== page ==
sh would be an "imperative thing", as it causes actions
directly, instead of having a different subsystem dealing
with the actual programs depending on descriptive text,
i. e., the job deck.
> As such it's intended for controlling jobs written in 'C'
> (being Unix). All it had to do is put the data in the right
> place for input, and arrange for the output to end up where
> it should. In no way should it be used for implementing an
Additionally, sh is - like JCL - a tool to _combine_ programs
(the steps inside a job), when they need to be run in a
certain order depending on exit code, or piping the output
of one step to the input of the next step.
> Now people are trying to write programs in it. Why? I suspect
> its because people haven't invested the time to learn a
> programming language, as it's quicker to find some cunning
> way of perverting the JCL one problem at a time.
One of the "stupidest" (and actually quite clever) things is
using the null program IEFBR14 (equivalent to /usr/bin/true)
to do things like file creation or deletion. As you see,
even the strictly controlled JCL does actually allow you
to do stupid things, because that's needed in order to do
clever things with it. :-)
> Do spreadsheet macros count as programming? I've seen complete
> business management systems written in Excel macros.
> Unmaintainable and flaky, but I'm in awe that anyone did it.
You can write good and bad code basically in any language.
Some languages encourage bad ideas, bad style, errors, or
"put everything into one place", other languages demand
a certain education and experience to be a good tool (other
than the "shoot your foot" kind of tool).
> And if I get too sniffy about the use of structured "proper"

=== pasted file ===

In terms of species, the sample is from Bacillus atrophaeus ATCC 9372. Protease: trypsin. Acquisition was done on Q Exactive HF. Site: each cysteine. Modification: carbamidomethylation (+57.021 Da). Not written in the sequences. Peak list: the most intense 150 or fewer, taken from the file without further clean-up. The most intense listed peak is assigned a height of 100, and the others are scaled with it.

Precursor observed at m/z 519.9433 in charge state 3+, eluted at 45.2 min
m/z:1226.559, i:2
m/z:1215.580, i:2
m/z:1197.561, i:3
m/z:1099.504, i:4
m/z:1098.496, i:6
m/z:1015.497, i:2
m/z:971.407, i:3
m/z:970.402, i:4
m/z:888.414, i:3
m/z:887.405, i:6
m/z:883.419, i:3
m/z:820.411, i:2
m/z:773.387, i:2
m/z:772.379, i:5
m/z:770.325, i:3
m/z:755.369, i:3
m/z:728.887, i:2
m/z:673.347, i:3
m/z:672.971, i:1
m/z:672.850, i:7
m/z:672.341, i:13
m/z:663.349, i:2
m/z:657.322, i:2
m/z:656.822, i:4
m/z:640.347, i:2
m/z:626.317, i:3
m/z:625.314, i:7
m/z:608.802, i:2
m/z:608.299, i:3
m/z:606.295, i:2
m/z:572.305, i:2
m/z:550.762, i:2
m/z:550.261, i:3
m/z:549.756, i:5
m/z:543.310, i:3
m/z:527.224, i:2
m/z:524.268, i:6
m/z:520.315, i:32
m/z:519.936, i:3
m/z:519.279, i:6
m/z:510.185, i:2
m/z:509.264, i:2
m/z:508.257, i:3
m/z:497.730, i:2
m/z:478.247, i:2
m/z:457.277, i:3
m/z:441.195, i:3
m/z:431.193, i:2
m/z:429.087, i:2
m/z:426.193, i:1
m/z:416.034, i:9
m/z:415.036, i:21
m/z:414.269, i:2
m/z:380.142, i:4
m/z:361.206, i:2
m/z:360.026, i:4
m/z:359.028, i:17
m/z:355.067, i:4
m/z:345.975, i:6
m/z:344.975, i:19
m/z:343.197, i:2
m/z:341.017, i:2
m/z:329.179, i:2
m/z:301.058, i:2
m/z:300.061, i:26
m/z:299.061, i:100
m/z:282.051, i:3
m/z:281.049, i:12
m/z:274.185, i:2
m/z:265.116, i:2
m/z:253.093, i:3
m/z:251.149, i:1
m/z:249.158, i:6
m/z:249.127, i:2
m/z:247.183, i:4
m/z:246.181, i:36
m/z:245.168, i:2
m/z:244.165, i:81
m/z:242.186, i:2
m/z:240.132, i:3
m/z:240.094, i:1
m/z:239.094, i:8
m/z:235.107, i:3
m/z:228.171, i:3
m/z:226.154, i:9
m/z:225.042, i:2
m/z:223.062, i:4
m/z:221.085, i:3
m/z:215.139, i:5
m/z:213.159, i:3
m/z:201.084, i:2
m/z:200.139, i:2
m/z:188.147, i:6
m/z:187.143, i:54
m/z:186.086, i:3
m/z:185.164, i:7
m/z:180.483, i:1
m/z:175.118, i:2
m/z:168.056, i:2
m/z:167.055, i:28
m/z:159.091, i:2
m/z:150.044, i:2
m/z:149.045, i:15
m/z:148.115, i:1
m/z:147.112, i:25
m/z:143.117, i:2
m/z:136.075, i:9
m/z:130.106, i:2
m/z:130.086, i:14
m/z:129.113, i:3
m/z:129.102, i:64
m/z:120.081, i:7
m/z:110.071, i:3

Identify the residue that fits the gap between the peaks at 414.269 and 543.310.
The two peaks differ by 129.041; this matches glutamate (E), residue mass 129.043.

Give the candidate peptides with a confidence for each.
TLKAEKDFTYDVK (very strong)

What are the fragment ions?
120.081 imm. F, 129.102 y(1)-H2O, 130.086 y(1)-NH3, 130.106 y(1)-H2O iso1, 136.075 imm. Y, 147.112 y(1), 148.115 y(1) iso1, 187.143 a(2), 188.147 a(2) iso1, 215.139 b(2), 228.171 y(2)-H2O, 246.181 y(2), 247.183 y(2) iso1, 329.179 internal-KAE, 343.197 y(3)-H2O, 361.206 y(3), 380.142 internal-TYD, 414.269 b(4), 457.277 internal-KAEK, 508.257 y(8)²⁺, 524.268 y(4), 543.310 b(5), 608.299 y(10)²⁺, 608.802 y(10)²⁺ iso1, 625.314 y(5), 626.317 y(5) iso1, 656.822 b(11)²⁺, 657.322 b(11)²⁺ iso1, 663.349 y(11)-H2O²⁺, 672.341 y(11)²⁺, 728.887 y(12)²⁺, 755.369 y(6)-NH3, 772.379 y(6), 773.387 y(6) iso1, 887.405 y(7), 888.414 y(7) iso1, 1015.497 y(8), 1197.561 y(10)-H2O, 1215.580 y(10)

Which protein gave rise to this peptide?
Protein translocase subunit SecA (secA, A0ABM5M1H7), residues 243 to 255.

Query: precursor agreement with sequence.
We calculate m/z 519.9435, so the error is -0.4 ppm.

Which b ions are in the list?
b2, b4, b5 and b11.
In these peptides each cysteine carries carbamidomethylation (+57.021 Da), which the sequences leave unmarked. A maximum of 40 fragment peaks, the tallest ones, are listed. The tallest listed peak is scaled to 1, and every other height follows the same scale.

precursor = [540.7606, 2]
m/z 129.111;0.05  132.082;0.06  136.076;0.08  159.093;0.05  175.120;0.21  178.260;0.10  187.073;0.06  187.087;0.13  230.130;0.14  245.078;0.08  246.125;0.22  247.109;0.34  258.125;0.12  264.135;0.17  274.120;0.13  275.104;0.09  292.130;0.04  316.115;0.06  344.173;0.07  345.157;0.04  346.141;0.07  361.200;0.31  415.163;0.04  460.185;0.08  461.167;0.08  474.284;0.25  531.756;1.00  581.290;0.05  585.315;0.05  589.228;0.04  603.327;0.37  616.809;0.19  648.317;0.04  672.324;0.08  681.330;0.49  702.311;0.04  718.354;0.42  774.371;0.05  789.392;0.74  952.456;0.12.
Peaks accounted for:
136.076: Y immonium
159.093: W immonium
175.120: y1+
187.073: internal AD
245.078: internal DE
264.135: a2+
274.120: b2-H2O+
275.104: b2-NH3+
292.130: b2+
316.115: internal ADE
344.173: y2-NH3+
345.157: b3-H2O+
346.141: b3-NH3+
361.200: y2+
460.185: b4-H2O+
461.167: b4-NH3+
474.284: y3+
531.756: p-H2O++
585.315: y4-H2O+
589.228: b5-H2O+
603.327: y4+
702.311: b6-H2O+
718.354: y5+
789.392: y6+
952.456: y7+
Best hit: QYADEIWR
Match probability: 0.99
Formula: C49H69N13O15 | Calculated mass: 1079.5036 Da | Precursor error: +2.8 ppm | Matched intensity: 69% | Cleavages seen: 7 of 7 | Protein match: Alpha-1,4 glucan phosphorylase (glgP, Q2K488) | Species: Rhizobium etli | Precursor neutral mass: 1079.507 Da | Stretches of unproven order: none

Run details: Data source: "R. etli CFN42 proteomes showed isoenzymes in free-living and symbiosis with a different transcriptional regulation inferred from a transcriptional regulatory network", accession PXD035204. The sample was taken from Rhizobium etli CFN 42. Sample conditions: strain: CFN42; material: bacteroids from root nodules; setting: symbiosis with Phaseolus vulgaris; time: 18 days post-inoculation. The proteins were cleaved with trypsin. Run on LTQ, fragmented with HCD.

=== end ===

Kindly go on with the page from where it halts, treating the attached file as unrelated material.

> languages, I think back to the days of assembler and even
> machine code. Do the primitive building blocks of assembler
> count as programming? It's hard to argue otherwise, so
> therefore the primitive building blocks of sh have to count
They _are_ building blocks, and using them to solve an
actual program can validly be called programming. I don't
see any problem here.
> That said, I was really happy when I could start using 'C'
> in the early 1980's. The perfect blend of convenience and
> control of the CPU.
No matter which new programming language I learned during
my "career", I always come back to C as my favorite language.
I'm not stupid enough to claim "one size fits all" for C,
as certain tasks can be easier be solved with different
tools. But if you wanted, there would be no problem writing
a feature-rich LOB CRUD bullshit application in C. However,
the language doesn't deserve such a treatment. :-)
> You do need to invest the time to learn a compiled language
> like 'C'. Friendly interpreted languages are considered
> cheaper to use because the staff need less training - or
> assumed to be. I'm not so sure.
The costs you save on proper training will later return as
costs for maintenance, bugfixes, and expensive consultants
to save your ass in case of fire. The common "business thinking"
is short-term costs vs. long-term costs. Build something for
cheap that partially works - make money. Bugs? Deal with them
later on, or just leave it. It's a hackathon project anyway
so some venture capitalist will pay $100M for "the next big
Happy FreeBSD user since 4.0
Andra moi ennepe, Mousa, ...